In spite of advances in treatment strategies, about 25%-40% of patients with breast cancer still eventually develop metastatic disease that is largely incurable. Treatment goals vary from symptom control to lengthening survival, mainly on the basis of patient age and performance status, tumor biology, site and extent of disease, and prior therapies. In particular, breast cancer molecular characterization allows for the identification of breast cancer subtypes with distinct biological features, a distinct clinical course, and distinct treatment sensitivity. Endocrine manipulation is the cornerstone of therapy in hormone receptor-positive tumors; anti-human epidermal growth factor receptor (HER)-2 agents are essential in the management of HER-2(+) tumors; and chemotherapy is the only available option so far for the triple-negative subtype. In each of these subtypes, the more efficacious agents have been progressively incorporated into adjuvant treatment. As a consequence, the choice of the optimal therapeutic strategy for patients with metastatic disease is largely influenced by prior exposure to adjuvant therapies. This review contextualizes the data from clinical trials into different clinical scenarios of metastatic disease, taking into account the molecular subtype and prior adjuvant treatments.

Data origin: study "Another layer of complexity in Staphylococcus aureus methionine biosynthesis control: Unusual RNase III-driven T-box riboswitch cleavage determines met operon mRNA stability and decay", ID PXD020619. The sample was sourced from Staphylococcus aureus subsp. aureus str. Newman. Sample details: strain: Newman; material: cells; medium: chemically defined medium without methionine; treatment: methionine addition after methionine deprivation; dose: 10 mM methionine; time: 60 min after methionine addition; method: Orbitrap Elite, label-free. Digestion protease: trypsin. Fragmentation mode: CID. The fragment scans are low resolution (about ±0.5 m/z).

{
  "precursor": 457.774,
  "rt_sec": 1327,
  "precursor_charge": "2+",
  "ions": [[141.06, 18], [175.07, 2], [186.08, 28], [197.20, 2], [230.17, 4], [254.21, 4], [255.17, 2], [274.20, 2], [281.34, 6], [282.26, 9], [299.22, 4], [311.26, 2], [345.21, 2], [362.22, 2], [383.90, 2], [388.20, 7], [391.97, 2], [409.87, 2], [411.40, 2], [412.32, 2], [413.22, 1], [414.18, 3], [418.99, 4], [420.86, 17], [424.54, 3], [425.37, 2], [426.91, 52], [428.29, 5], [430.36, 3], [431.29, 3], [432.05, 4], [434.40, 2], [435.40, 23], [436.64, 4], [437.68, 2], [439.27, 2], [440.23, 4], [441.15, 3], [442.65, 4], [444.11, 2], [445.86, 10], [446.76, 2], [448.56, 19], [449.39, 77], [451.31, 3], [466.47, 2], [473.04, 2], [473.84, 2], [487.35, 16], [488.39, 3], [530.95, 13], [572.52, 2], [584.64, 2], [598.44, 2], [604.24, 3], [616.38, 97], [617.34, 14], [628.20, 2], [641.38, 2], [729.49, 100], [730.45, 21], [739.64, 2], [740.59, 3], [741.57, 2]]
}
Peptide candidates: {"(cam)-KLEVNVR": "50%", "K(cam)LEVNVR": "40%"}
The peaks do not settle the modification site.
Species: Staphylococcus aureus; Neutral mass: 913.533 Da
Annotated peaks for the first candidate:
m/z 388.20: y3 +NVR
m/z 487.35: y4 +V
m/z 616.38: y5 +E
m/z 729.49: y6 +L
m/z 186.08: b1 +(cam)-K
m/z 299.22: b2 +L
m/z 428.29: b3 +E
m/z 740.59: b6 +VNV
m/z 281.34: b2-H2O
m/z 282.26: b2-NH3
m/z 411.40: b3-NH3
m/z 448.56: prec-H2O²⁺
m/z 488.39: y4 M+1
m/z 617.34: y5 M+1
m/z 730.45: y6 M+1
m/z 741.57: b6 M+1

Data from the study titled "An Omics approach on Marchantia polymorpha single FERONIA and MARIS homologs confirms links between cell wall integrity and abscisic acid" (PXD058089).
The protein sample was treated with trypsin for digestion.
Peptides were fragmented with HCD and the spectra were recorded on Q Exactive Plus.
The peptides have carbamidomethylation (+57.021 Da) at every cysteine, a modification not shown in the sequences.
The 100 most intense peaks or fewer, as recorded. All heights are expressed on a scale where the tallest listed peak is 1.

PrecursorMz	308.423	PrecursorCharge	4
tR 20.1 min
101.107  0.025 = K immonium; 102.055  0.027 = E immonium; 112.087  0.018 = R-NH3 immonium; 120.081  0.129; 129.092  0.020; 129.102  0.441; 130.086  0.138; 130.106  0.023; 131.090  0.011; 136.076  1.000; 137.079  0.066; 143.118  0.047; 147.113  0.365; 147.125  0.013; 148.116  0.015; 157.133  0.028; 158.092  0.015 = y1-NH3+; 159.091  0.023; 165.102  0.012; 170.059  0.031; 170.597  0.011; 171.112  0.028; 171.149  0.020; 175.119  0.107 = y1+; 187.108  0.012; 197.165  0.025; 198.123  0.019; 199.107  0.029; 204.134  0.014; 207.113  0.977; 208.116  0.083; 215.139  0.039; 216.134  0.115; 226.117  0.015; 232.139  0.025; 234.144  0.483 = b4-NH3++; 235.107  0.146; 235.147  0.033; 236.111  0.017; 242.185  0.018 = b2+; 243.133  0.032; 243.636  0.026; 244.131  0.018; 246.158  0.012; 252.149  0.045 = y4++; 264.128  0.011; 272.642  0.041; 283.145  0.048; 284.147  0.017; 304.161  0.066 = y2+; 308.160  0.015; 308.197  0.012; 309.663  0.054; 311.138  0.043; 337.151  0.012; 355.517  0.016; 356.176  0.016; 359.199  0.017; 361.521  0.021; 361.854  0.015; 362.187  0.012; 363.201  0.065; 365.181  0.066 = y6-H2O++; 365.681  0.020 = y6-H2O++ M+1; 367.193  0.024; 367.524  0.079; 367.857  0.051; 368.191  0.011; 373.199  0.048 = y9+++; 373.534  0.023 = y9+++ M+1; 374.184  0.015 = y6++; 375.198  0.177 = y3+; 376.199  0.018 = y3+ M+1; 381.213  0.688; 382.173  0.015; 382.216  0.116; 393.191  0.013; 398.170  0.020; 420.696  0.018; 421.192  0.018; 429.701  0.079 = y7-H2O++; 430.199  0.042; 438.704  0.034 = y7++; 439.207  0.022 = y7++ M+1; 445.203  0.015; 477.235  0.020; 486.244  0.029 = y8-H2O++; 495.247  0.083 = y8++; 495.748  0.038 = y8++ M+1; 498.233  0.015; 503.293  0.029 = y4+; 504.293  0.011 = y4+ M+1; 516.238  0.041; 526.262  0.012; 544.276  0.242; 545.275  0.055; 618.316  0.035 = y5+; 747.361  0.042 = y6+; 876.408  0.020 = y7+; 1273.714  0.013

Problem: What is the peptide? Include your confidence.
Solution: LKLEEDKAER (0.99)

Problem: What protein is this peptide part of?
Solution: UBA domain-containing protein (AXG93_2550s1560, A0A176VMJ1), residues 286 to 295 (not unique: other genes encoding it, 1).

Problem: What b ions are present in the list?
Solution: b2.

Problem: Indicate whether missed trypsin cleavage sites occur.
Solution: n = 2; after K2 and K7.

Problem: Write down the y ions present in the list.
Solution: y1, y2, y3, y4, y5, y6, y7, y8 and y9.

Metastatic breast cancer: therapeutic options according to molecular subtypes and prior adjuvant therapy / Guarneri, Valentina; Conte, Pierfranco. - In: THE ONCOLOGIST. - ISSN 1083-7159. - STAMPA. - 14 (7):(2009), pp. 645-656.